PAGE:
The film starts when Noémie commits suicide, at least she tries as she is saved. Then we meet Priscilla and we come to realize how close Noemi and Priscilla are, they love each other intensively, but they are not in-love with each other. Theirs is a friendship relationship as intense as friendship could be, tied with a strong common bond, their disillusionment about what their future has in store for them and their total disrespect to what they are living.

They do not respect school as, why study if after graduation comes unemployment or being exploited by an exploiter? They don't respect love as they, besides the love they feel for each other, see no love around them as those who claim to love and/or care about them have taken everything from them. They don't respect sex as around them is used as an end that once achieved, there is not much left; which I believe is the reason why there is no sexual tension between them. Already said too much, but wanted to try to give an idea of what I believe is behind these two characters and the story that I don't think stays in giving a sociological point-of-view as goes deeper into a the infamous philosophical question: what is the purpose of life? A philosophical question that here is not place to philosophize but to concretely think about what many youths in the world have as a future.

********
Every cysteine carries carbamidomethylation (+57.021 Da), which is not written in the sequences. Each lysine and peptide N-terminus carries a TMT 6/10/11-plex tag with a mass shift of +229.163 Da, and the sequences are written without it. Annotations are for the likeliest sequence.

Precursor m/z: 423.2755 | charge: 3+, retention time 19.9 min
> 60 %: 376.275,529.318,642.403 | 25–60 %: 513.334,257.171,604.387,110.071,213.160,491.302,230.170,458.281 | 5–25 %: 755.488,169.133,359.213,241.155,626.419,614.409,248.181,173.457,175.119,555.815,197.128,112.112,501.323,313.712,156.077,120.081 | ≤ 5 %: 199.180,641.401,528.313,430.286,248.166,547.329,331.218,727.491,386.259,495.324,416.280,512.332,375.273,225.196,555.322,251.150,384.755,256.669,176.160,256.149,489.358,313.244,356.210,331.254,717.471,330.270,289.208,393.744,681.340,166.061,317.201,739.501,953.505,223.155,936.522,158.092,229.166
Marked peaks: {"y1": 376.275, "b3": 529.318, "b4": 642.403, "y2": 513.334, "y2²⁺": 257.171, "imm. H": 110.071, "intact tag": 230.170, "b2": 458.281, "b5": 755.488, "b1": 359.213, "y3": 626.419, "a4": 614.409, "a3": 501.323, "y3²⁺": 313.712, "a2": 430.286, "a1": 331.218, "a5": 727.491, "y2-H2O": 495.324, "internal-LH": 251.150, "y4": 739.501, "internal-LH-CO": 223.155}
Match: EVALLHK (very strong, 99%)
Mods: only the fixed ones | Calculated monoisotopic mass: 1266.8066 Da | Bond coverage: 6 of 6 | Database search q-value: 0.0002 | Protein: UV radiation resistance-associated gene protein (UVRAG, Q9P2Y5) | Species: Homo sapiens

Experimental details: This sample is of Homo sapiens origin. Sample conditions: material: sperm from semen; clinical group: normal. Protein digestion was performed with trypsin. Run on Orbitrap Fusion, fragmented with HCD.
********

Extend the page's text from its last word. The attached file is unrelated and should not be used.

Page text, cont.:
Suicide is present here all over but as you perhaps conclude, I don't believe that is what this movie really is about.

Film name comes because both girls dress in black, which many think is because they're goth. Not me. To me they don't look or behave like goths and the only thing they could have in common with goth subculture is that they always dress in black but nothing else. I'm not alone thinking this as director clearly states it when he says:

... elles ne font pas partie d'une idéologie gothique, trop réductrice pour les définir avec justesse ... Si elles avaient été « gothiques », elles auraient effectivement appartenu à un groupe défini. Je tenais à ce qu'elles n'aient aucune appartenance. Ce sont des atomes libres, et c’est peut-être aussi cette liberté-là, immense, trop grande, qui les fait souffrir.

So in a way I find that the use of black costumes is an extension of the darkish color palette that predominates for more than half the movie as when the black dress leaves the screen, film palette also changes. Then transition from one palette into the other is done so beautifully that really eases the terrible scene we are seeing in the screen, when camera slowly retreats to show the beautiful flower colors in the garden.